South Farms: Something Good Grows in Morris
By Jacque Lynn Schiller
Lately, I must confess, Instagram has been providing a map of sorts with its intriguing photos of new places to visit. A couple of months ago, venerable Chef Joel Viehland (formerly of Community Table) posted a photo of an old Ford AA truck with a logo for “south farms Morris, Conn.” painted on its side. Intrigued by the typography as much as the vehicle, I wondered what else might be going on at this homestead. Curiosity paid off, leading not only to a model of preservation and agri-tourism, but also a lively Sunday market, stunning event space and, just in time for fall, an impressive corn maze – a real map being essential to navigate in this case.
Ben Paletsky, business manager of South Farms Agricultural, shared the property’s Native American and farming history (including an outspoken, wall-building sheriff), tracing it to more modern times and Sam Paletsky, the Connecticut farmer who purchased it in the late ‘40s. It has remained in the Paletsky family for four generations.
Sam’s grandson, Ben, has committed to revitalizing the iconic 150-acre historic homestead and is the driving force behind making the family farm, now called South Farms, into one of the state’s most ambitious agricultural place-making endeavors. Partnering with lifelong family friends and fellow neighboring farmers Erica Dorsett-Mathews and husband Corey Mathews, Paletsky has launched a heritage breed meats business, which expanded to include the very fun Morris Marketplace featuring live music, an array of local vendors and even a sit-down lunch area.
“We felt that by selling our meats off-farm, our mission of connecting customers with the goodness of the farmland experience was compromised,” he says. “So, we invited a selection of awesome farms and artisans, both old and new, to come together with us at the homestead on Sundays.”
The community is receptive to the bucolic vistas and naturally inviting atmosphere, making it a true weekly gathering. “We want guests to feel welcome at the farm and stay for a while, not just grab and go, so we mixed in live music, free crafts for kiddos, and, of course, unbelievably good farm-fresh food.”
“Small towns need — correction, small towns thrive — when there exists a cultural centerpiece that everyone can appreciate, enjoy and rally behind,” Paletsky says. “We intended to design an experience at South Farms that would drive agricultural and economic growth while cultivating positive cultural involvement for the community and visitors to the area. Our guests embraced the idea and they have become some of the market’s best advocates.”
And what an amazing assemblage of area farms and artisans! CIA graduate Amanda Glover serves incredible made-from-scratch pastries from her converted Airstream trailer, Sweetie. There’s fruit and cider from March Farms, a neighboring multi-generational family farm and orchard. Fresh chicken – and turkey for anyone thinking ahead to Thanksgiving – is on offer from Pond’s Poultry. The list of vendors also includes fresh Bantam Breads, hot sauce from Dragon’s Blood Elixirs, organic veggies (and an awesome bloody Mary mix) from Waldingfield’s Farm and refreshing treats like Chet’s Italian Ice and Hardcore Cupcakes. Area restaurant Oliva’s provides prepared food and Winvian Farms boasts not only a veggie stand but also a mobile lunch.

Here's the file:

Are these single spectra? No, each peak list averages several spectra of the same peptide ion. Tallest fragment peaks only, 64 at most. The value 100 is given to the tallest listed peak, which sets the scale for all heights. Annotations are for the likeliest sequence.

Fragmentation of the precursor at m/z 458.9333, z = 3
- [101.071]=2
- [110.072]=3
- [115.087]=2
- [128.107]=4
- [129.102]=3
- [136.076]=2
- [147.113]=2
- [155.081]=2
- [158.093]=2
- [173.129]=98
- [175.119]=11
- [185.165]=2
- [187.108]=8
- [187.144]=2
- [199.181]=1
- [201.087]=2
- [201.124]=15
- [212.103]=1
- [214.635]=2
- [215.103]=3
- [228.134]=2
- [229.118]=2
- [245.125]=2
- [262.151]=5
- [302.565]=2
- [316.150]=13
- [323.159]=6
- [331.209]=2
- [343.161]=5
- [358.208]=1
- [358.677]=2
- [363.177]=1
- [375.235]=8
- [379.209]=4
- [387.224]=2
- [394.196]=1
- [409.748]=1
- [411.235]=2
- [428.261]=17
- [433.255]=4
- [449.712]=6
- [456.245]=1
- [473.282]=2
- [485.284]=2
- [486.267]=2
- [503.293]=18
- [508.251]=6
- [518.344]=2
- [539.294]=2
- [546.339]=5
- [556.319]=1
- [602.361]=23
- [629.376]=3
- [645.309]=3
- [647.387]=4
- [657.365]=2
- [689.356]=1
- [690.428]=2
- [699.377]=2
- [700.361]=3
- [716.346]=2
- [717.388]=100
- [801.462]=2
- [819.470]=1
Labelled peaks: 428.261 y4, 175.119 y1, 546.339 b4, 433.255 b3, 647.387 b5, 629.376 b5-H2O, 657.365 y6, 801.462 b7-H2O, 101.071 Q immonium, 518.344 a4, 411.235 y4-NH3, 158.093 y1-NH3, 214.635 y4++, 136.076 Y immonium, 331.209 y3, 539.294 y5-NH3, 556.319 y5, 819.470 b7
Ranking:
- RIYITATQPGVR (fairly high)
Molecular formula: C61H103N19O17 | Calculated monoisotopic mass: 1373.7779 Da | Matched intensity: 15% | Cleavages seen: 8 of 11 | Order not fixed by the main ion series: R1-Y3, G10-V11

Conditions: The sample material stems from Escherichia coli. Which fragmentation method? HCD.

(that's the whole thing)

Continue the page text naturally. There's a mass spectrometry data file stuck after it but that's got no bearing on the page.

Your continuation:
Beyond food, there’s a revolving collection of artisans and merchants selling anything from jewelry, paintings and photography to alpaca wool, children’s books and soaps. In addition, every week the market features an area non-profit in order to help promote awareness of their cause. The goodness just grows, along with the corn.
Corn, you say? Oh yes, the eating kind and the get-lost-within variety. For the second year, South Farms has created a remarkable corn maze. Two, in fact, one a bit shorter for the not so adventurous. I heeded the advice from the ticket booth to orient myself by noting the position of the sun upon entering the path (seven-foot stalks and nothing but blue skies can throw off one’s sense of direction). The view of the barns on the hill is always pretty, but looks downright magnificent after triumphantly navigating the maze.
Which brings us to another aspect of South Farms; it also makes quite an attractive event space. This fall they’ll host a number of weddings, the weekly market will run through the end of October and they’ll likely have a few “pop-up” markets in the barn near the holiday seasons.
And they’re just getting started in terms of expansion. Pioneer Hops of Connecticut has co-located onto South Farms, creating one of the state’s largest commercial hops yards. There’s a plan for the portfolio of farm and agri-tourism businesses partnered with South Farms to expand in a lot of exciting directions and investments.
“Our vision includes South Farms’ role as a cultural, educational and ag investment hub for Litchfield County and the state,” says Paletsky. “In parallel, we’re thinking about ways to maximize the use of our farmland. South Farms intends to create new models for farming in the state – models that highlight both business viability for agricultural production and connect non-farmers to the farmland experience.”
South Farms’ giant white barn just might mark the spot where inspiration leads to even more action.
21 Higbie Road, Morris, CT
The South Farms Corn Maze is open for the season and will run through the end of October as well on Sundays from 11 a.m.-3 p.m.
Sundays 11 a.m.-2 p.m. from mid June-late October.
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